Clostridium septicum growth from a total knee arthroplasty associated with intestinal malignancy: a case report
1 Department of Orthopaedic Surgery, Philadelphia College of Osteopathic Medicine, 4190 City Avenue, Philadelphia 19131, Pa, USA
2 Department of Medicine, Lankenau Medical Center, 100 Lancaster Avenue, Wynnewood, 19096, Pa, USA
3 Department of Orthopaedic Surgery, Lankenau Medical Center, 100 Lancaster Avenue, Suite 456, Wynnewood, 19096, Pa, USA
Citation and License
BMC Infectious Diseases 2012, 12:235 doi:10.1186/1471-2334-12-235Published: 2 October 2012
Previous reports of infection with Clostridium septicum have identified an unexpected association with concurrent malignancy. The reported rate of associated malignancy has been found to be as high as 81 percent. The purpose of this case report was to present a case of a total knee arthroplasty infected with C. septicum and the subsequent finding of an occult colonic malignancy.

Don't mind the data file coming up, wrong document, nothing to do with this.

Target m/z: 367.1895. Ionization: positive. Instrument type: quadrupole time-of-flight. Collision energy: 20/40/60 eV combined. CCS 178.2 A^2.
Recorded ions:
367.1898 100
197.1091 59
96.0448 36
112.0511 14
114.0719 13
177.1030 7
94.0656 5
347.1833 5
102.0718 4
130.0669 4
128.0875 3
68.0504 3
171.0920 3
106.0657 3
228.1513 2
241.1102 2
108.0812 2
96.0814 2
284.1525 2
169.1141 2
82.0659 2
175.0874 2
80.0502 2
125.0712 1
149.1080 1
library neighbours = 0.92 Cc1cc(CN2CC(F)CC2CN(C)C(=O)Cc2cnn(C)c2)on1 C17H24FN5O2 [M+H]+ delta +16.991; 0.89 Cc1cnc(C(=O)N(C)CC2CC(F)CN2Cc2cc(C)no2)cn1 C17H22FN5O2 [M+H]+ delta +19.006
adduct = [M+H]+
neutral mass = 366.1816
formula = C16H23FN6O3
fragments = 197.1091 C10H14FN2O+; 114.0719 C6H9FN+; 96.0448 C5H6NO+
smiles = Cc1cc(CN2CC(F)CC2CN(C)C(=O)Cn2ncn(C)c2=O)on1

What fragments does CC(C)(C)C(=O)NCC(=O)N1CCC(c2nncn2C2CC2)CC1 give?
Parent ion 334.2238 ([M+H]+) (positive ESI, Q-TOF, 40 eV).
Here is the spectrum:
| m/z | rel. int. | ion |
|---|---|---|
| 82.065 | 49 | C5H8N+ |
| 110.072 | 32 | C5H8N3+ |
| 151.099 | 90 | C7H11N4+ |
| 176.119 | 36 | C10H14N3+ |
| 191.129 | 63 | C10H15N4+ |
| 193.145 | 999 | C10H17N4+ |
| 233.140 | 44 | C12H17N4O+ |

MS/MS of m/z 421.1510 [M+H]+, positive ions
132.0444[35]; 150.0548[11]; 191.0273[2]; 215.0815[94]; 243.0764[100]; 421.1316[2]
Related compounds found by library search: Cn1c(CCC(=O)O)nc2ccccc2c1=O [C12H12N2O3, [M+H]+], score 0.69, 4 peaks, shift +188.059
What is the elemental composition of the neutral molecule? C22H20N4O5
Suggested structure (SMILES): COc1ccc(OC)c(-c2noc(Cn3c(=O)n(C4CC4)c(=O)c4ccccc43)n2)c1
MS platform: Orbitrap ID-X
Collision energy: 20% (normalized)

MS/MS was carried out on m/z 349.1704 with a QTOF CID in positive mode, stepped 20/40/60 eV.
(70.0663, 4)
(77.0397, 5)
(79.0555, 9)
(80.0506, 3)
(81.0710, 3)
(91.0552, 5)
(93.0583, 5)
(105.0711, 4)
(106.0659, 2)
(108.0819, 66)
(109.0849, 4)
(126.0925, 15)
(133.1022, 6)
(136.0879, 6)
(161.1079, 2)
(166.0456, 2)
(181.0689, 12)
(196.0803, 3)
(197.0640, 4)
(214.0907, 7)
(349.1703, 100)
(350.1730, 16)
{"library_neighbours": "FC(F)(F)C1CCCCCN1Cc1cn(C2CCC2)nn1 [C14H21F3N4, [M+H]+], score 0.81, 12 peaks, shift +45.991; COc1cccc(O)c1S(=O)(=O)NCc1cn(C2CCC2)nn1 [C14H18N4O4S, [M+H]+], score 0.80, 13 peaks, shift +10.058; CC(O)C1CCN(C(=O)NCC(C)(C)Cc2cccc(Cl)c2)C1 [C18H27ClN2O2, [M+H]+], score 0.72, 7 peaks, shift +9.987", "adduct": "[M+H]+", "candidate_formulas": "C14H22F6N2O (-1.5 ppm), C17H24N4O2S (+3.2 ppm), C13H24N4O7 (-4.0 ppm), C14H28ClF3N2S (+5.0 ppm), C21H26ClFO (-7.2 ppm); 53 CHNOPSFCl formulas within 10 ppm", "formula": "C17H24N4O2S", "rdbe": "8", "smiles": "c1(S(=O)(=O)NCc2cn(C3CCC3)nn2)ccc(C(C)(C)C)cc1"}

A 74 year-old man underwent uneventful bilateral total knee arthroplasties. Two weeks post-operatively, he presented with acute swelling, redness and pain of the left knee. Aspiration of the knee was sent for cell count and culture. The cell count demonstrated 39,000 white blood cells per cubic millimeter with 71% of white blood cells identified as neutrophils. Synovial fluid cultures identified the presence of C. septicum, Enterobacter and coagulase negative Staphylococcus. After urgent irrigation and debridement and polyethylene exchange of the affected knee, the patient was placed on intravenous Penicillin G for a period of six weeks. Two weeks into his course of antibiotics, the patient developed hematochezia and was found to have an obstructive colonic malignancy. The patient underwent hemi-colectomy and has since made a complete recovery of both his malignancy and total knee arthroplasty infection.
Recognition of the association between C. septicum and malignancy is especially important considering the large predicted increase in total joint arthroplasty procedures over the coming decades. In addition to the standard treatment for infection after total joint arthroplasty, identification of Clostridium septicum should initiate a search for associated occult malignancy.